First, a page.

And now I’m drawn once again to another book about , who died in prison this past November. Lis Wiehl, a former prosecutor and legal commentator on Fox News and other networks, and Caitlin Rother, a true crime author and investigative reporter, look back on ’s life and crimes in “Hunting : The Quest for Justice in the Days of Helter Skelter.”

“In taking on the quest for justice in the tragedy that was the summer of 1969,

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What’s Next for Alleged Golden State Killer

Joseph DeAngelo, the 72-year-old former police officer accused of being the long-sought “Golden State Killer,” was arraigned in a Sacramento court on Thursday on 13 new rape-related charges . DeAngelo was arrested in late April after evading investigators for more than 40 years, thanks to new familial DNA technology and the use of public genealogy databases that linked him to DNA from the crime scenes. DeAngelo had already been charged with 13 murders that occurred in several counties over a 10-year span, but prosecutors have agreed to consolidate all of the charges in Sacramento County, which is currently led by District Attorney Anne Marie Schubert.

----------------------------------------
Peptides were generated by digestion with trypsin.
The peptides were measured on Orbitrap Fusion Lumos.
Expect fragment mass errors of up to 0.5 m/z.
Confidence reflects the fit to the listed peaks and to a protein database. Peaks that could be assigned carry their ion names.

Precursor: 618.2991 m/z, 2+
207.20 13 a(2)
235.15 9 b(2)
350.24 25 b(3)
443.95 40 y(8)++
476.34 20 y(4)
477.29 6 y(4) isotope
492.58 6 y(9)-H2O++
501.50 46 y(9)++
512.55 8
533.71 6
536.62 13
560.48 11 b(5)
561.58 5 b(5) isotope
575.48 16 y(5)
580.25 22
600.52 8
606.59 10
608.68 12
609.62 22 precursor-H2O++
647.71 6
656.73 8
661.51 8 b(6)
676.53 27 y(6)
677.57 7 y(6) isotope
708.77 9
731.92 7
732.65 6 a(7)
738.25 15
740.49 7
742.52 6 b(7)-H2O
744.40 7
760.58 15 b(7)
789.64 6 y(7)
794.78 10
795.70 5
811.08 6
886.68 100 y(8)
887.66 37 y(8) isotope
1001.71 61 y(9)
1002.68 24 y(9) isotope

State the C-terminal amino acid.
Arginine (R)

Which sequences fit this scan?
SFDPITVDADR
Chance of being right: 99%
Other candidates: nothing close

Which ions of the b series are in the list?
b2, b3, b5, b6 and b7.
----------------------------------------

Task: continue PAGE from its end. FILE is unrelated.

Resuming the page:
“When someone asks me how I feel that a case of this magnitude would come to Sacramento, my answer is that it is very fitting that the answer to this case that has been sought for over 40 years will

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‘Golden State Killer’: New Charge Links Alleged Murderer to 1970s Crime Spree